Moving mountains – when rocks and fluids interact

Research notes

You cannot squeeze water from a rock, or sip it with a straw, but water is nevertheless a component of many rocks. Water in rocks drives geological processes both at and below Earth’s surface. Geologists call liquids and gas that occur naturally in geological material “fluids” or “volatiles”.

By: Ane K Engvik* // NGU Geological Survey of Norway. Synnøve Elvevold, Per Inge Myhre and Øyvind Sunde // Norwegian Polar Institute. Håkon Austrheim // Department of Geosciences, University of Oslo *Also affiliated with the Norwegian Polar Institute

In Dronning Maud Land in Antarctica, nuntaks – rocky outcrops that rise above the thick ice cap – provide excellent rock faces to study. Parallel to the edge of the East Antarctica ice sheet, an old mountain range extends for hundreds of kilometres. The bedrock of this region originally formed about 1100-1200 million years ago.

This old crust underwent an episode of mountain building, which modified the rock and caused intrusion of large masses of new melted rocks 500-600 million years ago. The rocks exposed at the surface today originally formed at about 25 km depth in the crust.

The high temperature and pressure deep within the mountains melted these rocks and transformed them into new varieties.

When rocks and fluid interact

The outcrops in the mountain chain through Dronning Maud Land provide unique insights into how and to what extent fluids infiltrate crystalline rocks in the deeper crust. Mühlig-Hofmannfjella and Filchnerfjella, two chains of mountains 50-250 km east of the Norwegian station Troll, have been visited by geologists during the Norwegian Antarctic Research Expeditions.

In this area the nunataks are predominantly of a dark brown colour due to a dry mineralogy stabilised by the high temperature of the rock during its formation. This anhydrous (water-free) crust is dominated by the minerals feldspar and pyroxene, and the dark colour of the rock is due to both the pristine quality of the minerals and the presence of orthopyroxene.

Narrow bleached zones crosscut through the dark brown nunatak of Hochlinfjella.
Photo: Ane K Engvik / NGU Geological Survey of Norway and Norwegian Polar Institute

Conspicuous light-coloured zones frequently criss-cross the dark brown nunataks. A closer look at these paler stripes reveals “alteration halos” surrounding veins that cut through the rocks. These veins can be either fine- or coarse-grained magmatic dykes containing types of rocks called aplites and pegmatites – rocks that are typically formed during the final stage of the intrusion of magma (melted rock) into the crust. These “late” magmas have become enriched in volatiles. Alteration halos are centimetres-to-decimetres thick borders where the host rock has been bleached by exposure to hot volatiles emanating from the magma in the veins.

When samples from the alteration halos are studied under a microscope, we observe a high density of microveins running through cracks in the minerals.

The cracks have healed by recrystallizing and in this process the infiltrating volatiles were trapped as tiny inclusions. Such fluid-bearing inclusions can be studied using special microscopic techniques that reveal the composition of the fluids. We found that the inclusions were dominated by water and carbon dioxide, with some nitrogen. These volatiles penetrating from the veins into the host rock caused hydration and replacement of the originally dry mineral assemblage. The colour change occurred when orthopyroxene was replaced by the minerals biotite and amphibole, while feldspars were microcracked and filled with tiny particles of hydrous minerals and fluid inclusions.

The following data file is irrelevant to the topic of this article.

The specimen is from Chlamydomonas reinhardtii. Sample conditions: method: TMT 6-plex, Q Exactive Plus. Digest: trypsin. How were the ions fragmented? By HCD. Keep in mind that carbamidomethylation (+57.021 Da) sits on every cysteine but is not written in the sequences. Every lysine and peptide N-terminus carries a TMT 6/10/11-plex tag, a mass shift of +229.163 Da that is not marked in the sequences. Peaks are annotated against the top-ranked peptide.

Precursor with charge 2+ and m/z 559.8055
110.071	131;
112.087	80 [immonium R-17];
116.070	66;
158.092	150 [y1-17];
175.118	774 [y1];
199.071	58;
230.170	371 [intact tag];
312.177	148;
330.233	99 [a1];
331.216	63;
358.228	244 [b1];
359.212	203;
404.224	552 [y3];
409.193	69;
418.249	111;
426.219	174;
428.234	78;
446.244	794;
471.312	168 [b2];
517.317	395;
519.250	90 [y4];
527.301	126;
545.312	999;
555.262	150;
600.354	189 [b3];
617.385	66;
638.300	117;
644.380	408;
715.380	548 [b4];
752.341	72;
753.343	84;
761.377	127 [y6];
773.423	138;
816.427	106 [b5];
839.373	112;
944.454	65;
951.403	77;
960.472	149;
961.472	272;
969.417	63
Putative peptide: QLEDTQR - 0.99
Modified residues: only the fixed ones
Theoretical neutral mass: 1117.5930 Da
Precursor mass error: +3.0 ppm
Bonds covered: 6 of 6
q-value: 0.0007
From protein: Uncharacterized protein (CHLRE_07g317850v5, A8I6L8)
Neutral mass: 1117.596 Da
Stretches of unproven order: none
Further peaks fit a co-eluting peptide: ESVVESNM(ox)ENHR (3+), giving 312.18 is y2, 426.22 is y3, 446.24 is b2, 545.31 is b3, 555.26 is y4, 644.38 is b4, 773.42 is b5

Based on information from both field and laboratory investigations, we conclude that the area under study had been infiltrated by fluids which originated from volatile-enriched magma from underlying melt chambers.

Fluids in flux through rock deep in the crust bleached the original dark dry rock through fluid–rock interaction. This drone image from Hochlinfjella shows bleached rock surrounding veins.
Photo: Per Inge Myhre / Norwegian Polar Institute

Changing the mountains

The fluid–rock interaction in the nunataks of Dronning Maud Land occurred several hundred million years ago when the rocks were situated deep in the crust. Today these rocks are exposed at the surface, which allows us to combine field studies with detailed laboratory investigations of sampled rocks. Fluid–rock interaction has become a focus of international scientific study over the last decades, and the geology of the excellent outcrops in Dronning Maud Land allows us to increase our understanding of how fluids can interact with rocks even deep inside the crust.

The recent international focus on fluid–rock interactions has led to a general increase in knowledge on this scientific field.

We now know that fluid flow in rocks does not merely cause colour changes, but is also a significant factor in controlling mineral reactions, heat and mass transfer, and deformation within Earth’s crust. The insight that fluid–rock interactions influence and exert control over large-scale geological processes such as continent collisions and mountain building events makes these interactions an important field of study.

Our research in the Norwegian sector of Antarctica provides one more piece of the international puzzle and contributes new knowledge about fundamental questions of Earth’s evolution. The magnificent nunataks of Dronning Maud Land are impressive in their own right. It is only fitting that these rock exposures can also teach us so much about our planet’s history.

Close-up of the “alteration halo” along a fluid–rock interaction zone.
Photo: Ane K Engvik / NGU Geological Survey of Norway and Norwegian Polar Institute

Further reading: